Author(s): Xie DL, Wu J, Lou YL, Zhong XP
Abstract Share this page
Abstract T-cell anergy is a state of T cells that is hyporesponsive to stimulation via the T-cell receptor and costimulatory molecules and is thought to be important for self-tolerance. How T-cell anergy is regulated is still poorly understood. We report here that tuberous sclerosis (TSC)1 is critical for T-cell anergy. Deficiency of TSC1 resulted in enhanced T-cell proliferation and cytokine production in the absence of cluster of differentiation (CD)28-mediated costimulation, accompanied by enhanced T-cell metabolism. Resistance of TSC1-deficient T cells to anergy is correlated with increased signaling through the mammalian target of rapamycin complex (mTORC)1 and can be reverted by treatment of these cells with mTORC1 inhibitor rapamycin. Expression of the inducible costimulator (ICOS) is increased in TSC1-deficient T cells, which can be inhibited by rapamycin. Simultaneous blockade of both CD28 and ICOS costimulation partially restored sensitivity of TSC1-deficient T cells to anergy induction. Together, our data indicate that TSC1 is crucial for T-cell anergy by inhibiting mTORC1 signaling through both ICOS-dependent and -independent mechanisms.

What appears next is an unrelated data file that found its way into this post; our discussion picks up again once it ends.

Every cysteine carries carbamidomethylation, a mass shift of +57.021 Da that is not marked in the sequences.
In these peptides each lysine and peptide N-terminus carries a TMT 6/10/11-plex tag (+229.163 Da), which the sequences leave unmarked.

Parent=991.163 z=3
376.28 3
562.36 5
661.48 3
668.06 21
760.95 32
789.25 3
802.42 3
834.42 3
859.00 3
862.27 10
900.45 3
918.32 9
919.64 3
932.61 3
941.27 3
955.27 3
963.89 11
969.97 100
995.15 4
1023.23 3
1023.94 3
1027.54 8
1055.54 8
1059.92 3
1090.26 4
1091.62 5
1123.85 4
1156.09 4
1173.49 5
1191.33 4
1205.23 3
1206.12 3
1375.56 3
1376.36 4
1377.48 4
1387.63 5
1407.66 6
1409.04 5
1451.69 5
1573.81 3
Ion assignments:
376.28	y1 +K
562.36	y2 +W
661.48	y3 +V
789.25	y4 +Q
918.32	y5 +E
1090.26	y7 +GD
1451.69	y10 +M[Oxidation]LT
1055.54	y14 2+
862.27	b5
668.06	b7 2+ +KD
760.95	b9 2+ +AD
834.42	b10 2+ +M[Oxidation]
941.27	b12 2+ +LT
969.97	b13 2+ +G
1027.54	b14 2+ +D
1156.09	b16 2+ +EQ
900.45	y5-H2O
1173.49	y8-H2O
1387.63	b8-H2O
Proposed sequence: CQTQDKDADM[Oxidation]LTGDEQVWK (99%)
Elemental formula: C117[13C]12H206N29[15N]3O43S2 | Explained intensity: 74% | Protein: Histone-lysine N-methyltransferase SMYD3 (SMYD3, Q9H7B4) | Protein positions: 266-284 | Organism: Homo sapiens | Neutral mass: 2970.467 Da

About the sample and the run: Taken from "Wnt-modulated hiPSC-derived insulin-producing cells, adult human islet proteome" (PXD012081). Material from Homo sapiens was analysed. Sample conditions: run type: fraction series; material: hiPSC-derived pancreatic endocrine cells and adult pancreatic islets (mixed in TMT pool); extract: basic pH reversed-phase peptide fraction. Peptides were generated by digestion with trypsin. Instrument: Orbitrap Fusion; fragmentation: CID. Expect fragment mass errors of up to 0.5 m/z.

This article was published in Proc Natl Acad Sci U S A
and referenced in Journal of Clinical & Cellular Immunology